The last two are massive horizontal rectangles, each blown up larger than any of the above, almost like the resultant of the series of loss, different in colour and experience, similar in size and pain, one black, dejected and robbed; one red, almost ready again, to transform into the first canvas of lust, thus completing a cycle, each cycle producing two resultants, one of dejection and one of victory — one more mature, the other more eager, the bright red almost at the expense of the denied black.
Unlike Dante’s nine stages of hell that are concentric circles, pulling one to the centre of gravity with fatal attraction, Rothko’s nine are used-to-be circles, in the motion of un-spiralling, unravelling themselves from a curve, only to repeat the cycle. This hell is that of the beloved’s detachment and the lover’s madness — and the repetition of this meaningless, persisting cycle. The resultant madness is the madness of being stolen from, the madness of being robbed of one’s red, of one’s innocence, of another chance. This madness comes from the inescapable fatality of repeated impossibilities.
‘If a thing is worth doing once,’ Rothko said, ‘it is worth doing over and over again’. Rothko did not only follow this in conceiving his art but also in creating it — art conservators believe he painted repeatedly, the same paint in multiple thin layers on canvas to bring on the rich, deep effect his ‘murals’ have — which explains the dimmed lighting he desired them to be viewed in — one doesn’t need much to see truth after all. He believed he was ‘producing an art that would last for 1,000 years’.
With reference to Andy Warhol’s allegations that Rothko’s paintings are ‘empty’, Carter Ratcliff writes ‘something fundamental about Rothko’s art’ — that ‘its meaning is willed, first by the artist and then by the sympathetic viewer. In a room full of his elusive paintings, it is up to you to rescue them from emptiness.’ Though Rothko cynically lamented, that it is a ‘risky and unfeeling act to send a painting out into the world’, the fact that one of the paintings in this series — Maroon on Black was vandalised (and restored) only goes on to say how true the trap he set came to ring. One cannot avoid but repeatedly try and translate the transcendental trap set out in this sequence.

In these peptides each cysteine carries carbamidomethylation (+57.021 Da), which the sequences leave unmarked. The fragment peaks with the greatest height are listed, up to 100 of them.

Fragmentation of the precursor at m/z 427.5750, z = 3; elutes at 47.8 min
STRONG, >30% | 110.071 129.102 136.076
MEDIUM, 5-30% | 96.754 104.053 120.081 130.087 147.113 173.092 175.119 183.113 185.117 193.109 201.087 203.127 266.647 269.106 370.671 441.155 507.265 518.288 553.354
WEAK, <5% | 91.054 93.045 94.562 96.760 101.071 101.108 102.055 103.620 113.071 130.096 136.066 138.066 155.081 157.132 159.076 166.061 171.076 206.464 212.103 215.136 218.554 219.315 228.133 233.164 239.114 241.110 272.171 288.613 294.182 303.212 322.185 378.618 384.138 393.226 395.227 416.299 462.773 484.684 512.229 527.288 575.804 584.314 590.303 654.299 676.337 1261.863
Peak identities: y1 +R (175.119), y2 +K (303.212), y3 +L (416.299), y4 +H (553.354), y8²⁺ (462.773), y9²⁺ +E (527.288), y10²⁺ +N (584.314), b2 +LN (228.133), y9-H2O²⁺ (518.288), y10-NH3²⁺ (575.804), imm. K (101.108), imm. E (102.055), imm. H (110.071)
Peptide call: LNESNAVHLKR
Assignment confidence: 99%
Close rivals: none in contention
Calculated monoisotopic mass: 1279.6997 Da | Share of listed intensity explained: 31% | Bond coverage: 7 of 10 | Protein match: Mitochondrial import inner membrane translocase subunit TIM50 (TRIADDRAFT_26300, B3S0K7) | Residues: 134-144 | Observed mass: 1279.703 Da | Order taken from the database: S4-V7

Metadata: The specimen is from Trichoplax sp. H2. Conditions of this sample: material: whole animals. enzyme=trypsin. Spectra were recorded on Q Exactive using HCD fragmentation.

Rothko might have stolen (/been inspired) from Michelangelo’s ‘vestibule’ (of Hell?), the curator might have been influenced by Dante’s Nine Circles and I might be affected by heartbreak or intoxication but what is unaffected, un-‘empty’ and unavoidable is the meaning that is explicit in this meaningless repetition of certain patterns, certain truths in life that have been always absorbed, translated and expressed by artists, century after century. Like the eternal triangle of love, theft and madness.
In using the words ‘loss’ and ‘theft’, I merely attempt to translate ‘love’ as fraud. Rothko’s art does not inspire to be ‘rescue’d, but it does invoke an eagerness to be seen and interpreted. In the process of loving, pain undergoes a transformation of colour, of language, of meaning. In loss, there is acceptance, there is safety, there is civilisation — we are ready to lose, ready to love; in theft there is fraudulence — there is blame, betrayal and barbarism. Loss is acceptance whereas theft is ridicule — that leads to our eternal, violent truth — of madness.
It is this truth that Rothko’s nine manage to bring home effortlessly, in Room 10 of the Tate Modern. As Rothko would have it, I sit here, surrounded by repetition after repetition of reds, maroons and blacks, in subtle lighting, ‘trapped in a room where all the doors and windows are bricked up, so that all [I] can do is butt [my] head forever against the wall”.
All quotes (apart from where mentioned) and images are by Mark Rothko, stolen from the Tate Modern, London.